Record: 19-24. Pace: 72-90. Change on last season: -8. Change on 2004: +2
Baseball is a strange game. Last night wasn't one I expected to win, and tonight wasn't one I thought we'd lose, feeling we'd torch Edgar Gonzalez, while Dan Haren shut down the A's. While the final result was as anticipated, I am apparently not very good at this "expectations" lark. Still, one thing was business as usual: the team once again trailed, looking more or less dead and buried before storming back out of the grave - their previous five wins have been like that, with four of them involving deficits in the seventh inning or later. The only way to be sure of stopping the Arizona UndeadBacks from coming back, it appears, is by removing the head, or destroying the brain...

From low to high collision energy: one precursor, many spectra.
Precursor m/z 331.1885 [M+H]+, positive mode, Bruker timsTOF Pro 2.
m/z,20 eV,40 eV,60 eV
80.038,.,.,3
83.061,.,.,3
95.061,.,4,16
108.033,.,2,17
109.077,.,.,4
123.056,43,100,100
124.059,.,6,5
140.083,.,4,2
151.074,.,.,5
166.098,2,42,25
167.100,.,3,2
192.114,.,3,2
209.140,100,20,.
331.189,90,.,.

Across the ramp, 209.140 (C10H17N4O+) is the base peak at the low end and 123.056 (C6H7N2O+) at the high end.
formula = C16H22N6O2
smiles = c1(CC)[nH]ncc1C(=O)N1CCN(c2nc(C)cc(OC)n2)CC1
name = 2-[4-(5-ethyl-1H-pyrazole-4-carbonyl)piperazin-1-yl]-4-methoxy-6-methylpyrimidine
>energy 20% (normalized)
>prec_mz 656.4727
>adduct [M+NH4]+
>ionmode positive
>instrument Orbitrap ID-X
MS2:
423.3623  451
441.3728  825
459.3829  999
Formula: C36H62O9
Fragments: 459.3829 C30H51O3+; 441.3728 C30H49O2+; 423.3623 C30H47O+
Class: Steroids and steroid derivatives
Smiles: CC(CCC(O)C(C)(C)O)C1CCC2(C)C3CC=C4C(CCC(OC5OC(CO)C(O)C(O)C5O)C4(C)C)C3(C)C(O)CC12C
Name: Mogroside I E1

Otherwise, while one pitcher going against his former team this evening did have a good start, it was former D-back Edgar Gonzalez rather than former-A Dan Haren. You'd have got long odds against it unfolding like this beforehand, but the team launching bombs on a chilly evening in Oakland, turned out to be the home-town Athletics rather than the visiting Diamondbacks. It wasn't just the pitching match-up which made that a surprise. The Oakland A's came into the game, dead-last in the American League for homers. They didn't have a single long-ball from April 14-21, and were averaging 62 trips to the dish per home-run this year.